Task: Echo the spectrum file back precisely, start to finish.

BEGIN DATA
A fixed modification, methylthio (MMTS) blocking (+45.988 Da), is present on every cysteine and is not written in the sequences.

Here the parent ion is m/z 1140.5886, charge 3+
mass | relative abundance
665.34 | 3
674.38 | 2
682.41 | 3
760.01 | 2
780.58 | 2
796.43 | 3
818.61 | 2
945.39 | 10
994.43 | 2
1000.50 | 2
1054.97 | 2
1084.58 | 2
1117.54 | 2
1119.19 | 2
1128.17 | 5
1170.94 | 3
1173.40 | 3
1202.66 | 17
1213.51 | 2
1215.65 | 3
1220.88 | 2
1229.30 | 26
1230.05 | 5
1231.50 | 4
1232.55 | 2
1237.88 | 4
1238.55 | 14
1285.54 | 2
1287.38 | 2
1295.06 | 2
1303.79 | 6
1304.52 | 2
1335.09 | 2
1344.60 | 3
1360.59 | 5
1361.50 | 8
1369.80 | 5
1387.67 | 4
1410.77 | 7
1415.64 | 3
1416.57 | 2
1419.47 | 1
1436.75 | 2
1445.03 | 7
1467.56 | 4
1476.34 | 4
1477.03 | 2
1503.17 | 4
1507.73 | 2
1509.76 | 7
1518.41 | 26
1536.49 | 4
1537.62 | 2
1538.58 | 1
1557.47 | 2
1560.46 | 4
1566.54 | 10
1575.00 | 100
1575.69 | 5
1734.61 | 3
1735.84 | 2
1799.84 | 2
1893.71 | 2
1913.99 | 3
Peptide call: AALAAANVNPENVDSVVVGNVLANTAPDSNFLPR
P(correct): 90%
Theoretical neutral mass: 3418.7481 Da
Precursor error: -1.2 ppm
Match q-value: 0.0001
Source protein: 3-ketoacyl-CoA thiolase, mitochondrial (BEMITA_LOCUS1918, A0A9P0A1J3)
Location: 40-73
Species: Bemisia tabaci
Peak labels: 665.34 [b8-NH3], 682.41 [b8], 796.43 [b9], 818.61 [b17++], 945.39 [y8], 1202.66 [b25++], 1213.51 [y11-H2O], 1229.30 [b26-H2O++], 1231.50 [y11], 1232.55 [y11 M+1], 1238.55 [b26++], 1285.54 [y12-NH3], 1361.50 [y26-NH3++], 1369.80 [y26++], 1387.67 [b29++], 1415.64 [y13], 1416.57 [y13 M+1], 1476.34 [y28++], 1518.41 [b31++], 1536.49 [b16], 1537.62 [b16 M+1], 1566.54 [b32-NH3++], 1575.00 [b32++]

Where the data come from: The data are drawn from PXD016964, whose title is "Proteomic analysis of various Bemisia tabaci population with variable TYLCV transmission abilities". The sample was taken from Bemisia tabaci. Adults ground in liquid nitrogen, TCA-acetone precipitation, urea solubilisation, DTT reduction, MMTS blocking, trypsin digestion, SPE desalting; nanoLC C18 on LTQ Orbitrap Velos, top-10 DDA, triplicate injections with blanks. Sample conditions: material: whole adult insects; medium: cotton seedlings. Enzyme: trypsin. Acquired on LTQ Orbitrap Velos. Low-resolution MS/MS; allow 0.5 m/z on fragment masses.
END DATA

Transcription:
A fixed modification, methylthio (MMTS) blocking (+45.988 Da), is present on every cysteine and is not written in the sequences.

Here the parent ion is m/z 1140.5886, charge 3+
mass | relative abundance
665.34 | 3
674.38 | 2
682.41 | 3
760.01 | 2
780.58 | 2
796.43 | 3
818.61 | 2
945.39 | 10
994.43 | 2
1000.50 | 2
1054.97 | 2
1084.58 | 2
1117.54 | 2
1119.19 | 2
1128.17 | 5
1170.94 | 3
1173.40 | 3
1202.66 | 17
1213.51 | 2
1215.65 | 3
1220.88 | 2
1229.30 | 26
1230.05 | 5
1231.50 | 4
1232.55 | 2
1237.88 | 4
1238.55 | 14
1285.54 | 2
1287.38 | 2
1295.06 | 2
1303.79 | 6
1304.52 | 2
1335.09 | 2
1344.60 | 3
1360.59 | 5
1361.50 | 8
1369.80 | 5
1387.67 | 4
1410.77 | 7
1415.64 | 3
1416.57 | 2
1419.47 | 1
1436.75 | 2
1445.03 | 7
1467.56 | 4
1476.34 | 4
1477.03 | 2
1503.17 | 4
1507.73 | 2
1509.76 | 7
1518.41 | 26
1536.49 | 4
1537.62 | 2
1538.58 | 1
1557.47 | 2
1560.46 | 4
1566.54 | 10
1575.00 | 100
1575.69 | 5
1734.61 | 3
1735.84 | 2
1799.84 | 2
1893.71 | 2
1913.99 | 3
Peptide call: AALAAANVNPENVDSVVVGNVLANTAPDSNFLPR
P(correct): 90%
Theoretical neutral mass: 3418.7481 Da
Precursor error: -1.2 ppm
Match q-value: 0.0001
Source protein: 3-ketoacyl-CoA thiolase, mitochondrial (BEMITA_LOCUS1918, A0A9P0A1J3)
Location: 40-73
Species: Bemisia tabaci
Peak labels: 665.34 [b8-NH3], 682.41 [b8], 796.43 [b9], 818.61 [b17++], 945.39 [y8], 1202.66 [b25++], 1213.51 [y11-H2O], 1229.30 [b26-H2O++], 1231.50 [y11], 1232.55 [y11 M+1], 1238.55 [b26++], 1285.54 [y12-NH3], 1361.50 [y26-NH3++], 1369.80 [y26++], 1387.67 [b29++], 1415.64 [y13], 1416.57 [y13 M+1], 1476.34 [y28++], 1518.41 [b31++], 1536.49 [b16], 1537.62 [b16 M+1], 1566.54 [b32-NH3++], 1575.00 [b32++]

Where the data come from: The data are drawn from PXD016964, whose title is "Proteomic analysis of various Bemisia tabaci population with variable TYLCV transmission abilities". The sample was taken from Bemisia tabaci. Adults ground in liquid nitrogen, TCA-acetone precipitation, urea solubilisation, DTT reduction, MMTS blocking, trypsin digestion, SPE desalting; nanoLC C18 on LTQ Orbitrap Velos, top-10 DDA, triplicate injections with blanks. Sample conditions: material: whole adult insects; medium: cotton seedlings. Enzyme: trypsin. Acquired on LTQ Orbitrap Velos. Low-resolution MS/MS; allow 0.5 m/z on fragment masses.